com/still-crazy-after-all-these-years-30-years-in-art/.
Our shopping cart is mobile-device friendly and we now take PayPal.


Art Assembled: Featured in April


April has been a busy month for us at bwongrotta arts. We’ve been celebrating our 30th Anniversary for the past 10 days so one of our new this week items was a short video about our 30th Anniversary exhibition, Still Crazy After All These Years…30 years in art.

outdoor bronze sculpture featured new this week April

21dm Timeless Figure, Dawn MacNutt, bronze, 51″, x 21″, 2004. Photo by Tom Grotta

We added outdoor sculpture for this exhibition and highlighted Dawn MacNutt’s bronze work, Timeless Figure, which began as a willow sculpture before it was cast in bronze.

boat wall reliefs featured new this week April

34b Small Reliefs, Jane Balsgaard, willow, cotton rope, fishing line, handmade plant paper, plastic wire ties, 36” x 80”, 2015-16. Photo by Tom Grotta

Jane Balsgaard’s small reliefs of willow, cotton rope, fishing line, handmade plant paper and plastic wire ties also featured this month. Balsgaard’s airy “boats” of plant paper will be featured in Plunge: Explorations Above and Below at the New Bedford Art Museum, Massachusetts, that opens Memorial Day weekend, official opening June 2nd: http://newbedfordart.org. We’ve partnered with NBAM to mount Plunge; 13 of browngrotta arts’ artists will be included. We’ll be preparing a catalog for the exhibition which is open through October 8, 2017. This month we also drew attention to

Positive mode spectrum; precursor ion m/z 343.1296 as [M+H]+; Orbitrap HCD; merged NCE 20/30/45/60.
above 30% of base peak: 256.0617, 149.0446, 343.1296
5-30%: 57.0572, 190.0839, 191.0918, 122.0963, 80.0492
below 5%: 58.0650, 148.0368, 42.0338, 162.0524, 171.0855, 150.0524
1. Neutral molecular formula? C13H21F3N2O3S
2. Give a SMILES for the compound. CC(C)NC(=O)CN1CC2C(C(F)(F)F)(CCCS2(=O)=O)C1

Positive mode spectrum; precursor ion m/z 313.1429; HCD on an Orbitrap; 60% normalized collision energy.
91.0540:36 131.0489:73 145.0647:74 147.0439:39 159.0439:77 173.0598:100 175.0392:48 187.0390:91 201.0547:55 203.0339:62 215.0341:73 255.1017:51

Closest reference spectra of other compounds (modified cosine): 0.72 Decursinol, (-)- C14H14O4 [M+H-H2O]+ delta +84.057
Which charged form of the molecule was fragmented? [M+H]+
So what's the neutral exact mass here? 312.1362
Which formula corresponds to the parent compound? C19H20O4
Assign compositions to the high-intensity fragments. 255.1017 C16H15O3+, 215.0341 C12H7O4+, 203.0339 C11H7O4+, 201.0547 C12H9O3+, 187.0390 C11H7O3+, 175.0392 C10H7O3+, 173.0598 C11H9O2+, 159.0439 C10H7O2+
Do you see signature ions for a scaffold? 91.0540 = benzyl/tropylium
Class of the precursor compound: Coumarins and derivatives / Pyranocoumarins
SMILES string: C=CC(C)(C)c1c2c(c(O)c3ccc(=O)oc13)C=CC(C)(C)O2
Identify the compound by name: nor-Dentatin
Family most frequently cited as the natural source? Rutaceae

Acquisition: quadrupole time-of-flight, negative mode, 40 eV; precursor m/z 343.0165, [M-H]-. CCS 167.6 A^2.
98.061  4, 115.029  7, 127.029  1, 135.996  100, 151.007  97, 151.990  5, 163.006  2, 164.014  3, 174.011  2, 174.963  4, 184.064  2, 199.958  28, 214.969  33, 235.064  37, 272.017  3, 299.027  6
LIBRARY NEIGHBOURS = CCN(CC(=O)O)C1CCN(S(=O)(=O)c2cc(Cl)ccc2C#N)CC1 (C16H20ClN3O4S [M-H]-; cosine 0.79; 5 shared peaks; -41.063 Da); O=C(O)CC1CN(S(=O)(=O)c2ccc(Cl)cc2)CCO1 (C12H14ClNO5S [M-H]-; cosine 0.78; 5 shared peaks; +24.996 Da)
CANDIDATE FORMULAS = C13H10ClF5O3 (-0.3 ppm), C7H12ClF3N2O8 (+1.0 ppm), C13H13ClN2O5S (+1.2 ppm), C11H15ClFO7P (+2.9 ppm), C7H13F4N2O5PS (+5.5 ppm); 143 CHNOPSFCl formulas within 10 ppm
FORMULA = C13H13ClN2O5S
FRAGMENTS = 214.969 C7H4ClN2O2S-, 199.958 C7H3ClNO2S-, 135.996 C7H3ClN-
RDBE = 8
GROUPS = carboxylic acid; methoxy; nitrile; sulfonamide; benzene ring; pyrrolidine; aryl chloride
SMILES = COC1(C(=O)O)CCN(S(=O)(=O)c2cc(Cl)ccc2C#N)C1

horsehair wall relief featured new this week April

25mb Untitled, Marian Bijlenga, horsehair, cotton, viscose, 15” x 15”, 2012. photo by Tom Grotta

Marian Bijlenga’s untitled work of horsehair, cotton and viscose. Bijlenga is one of the artists in Still Crazy as is Gyöngy Laky. Her is her work, Lefty Loosey, Righty Tighty a digital print combined with bullets for building.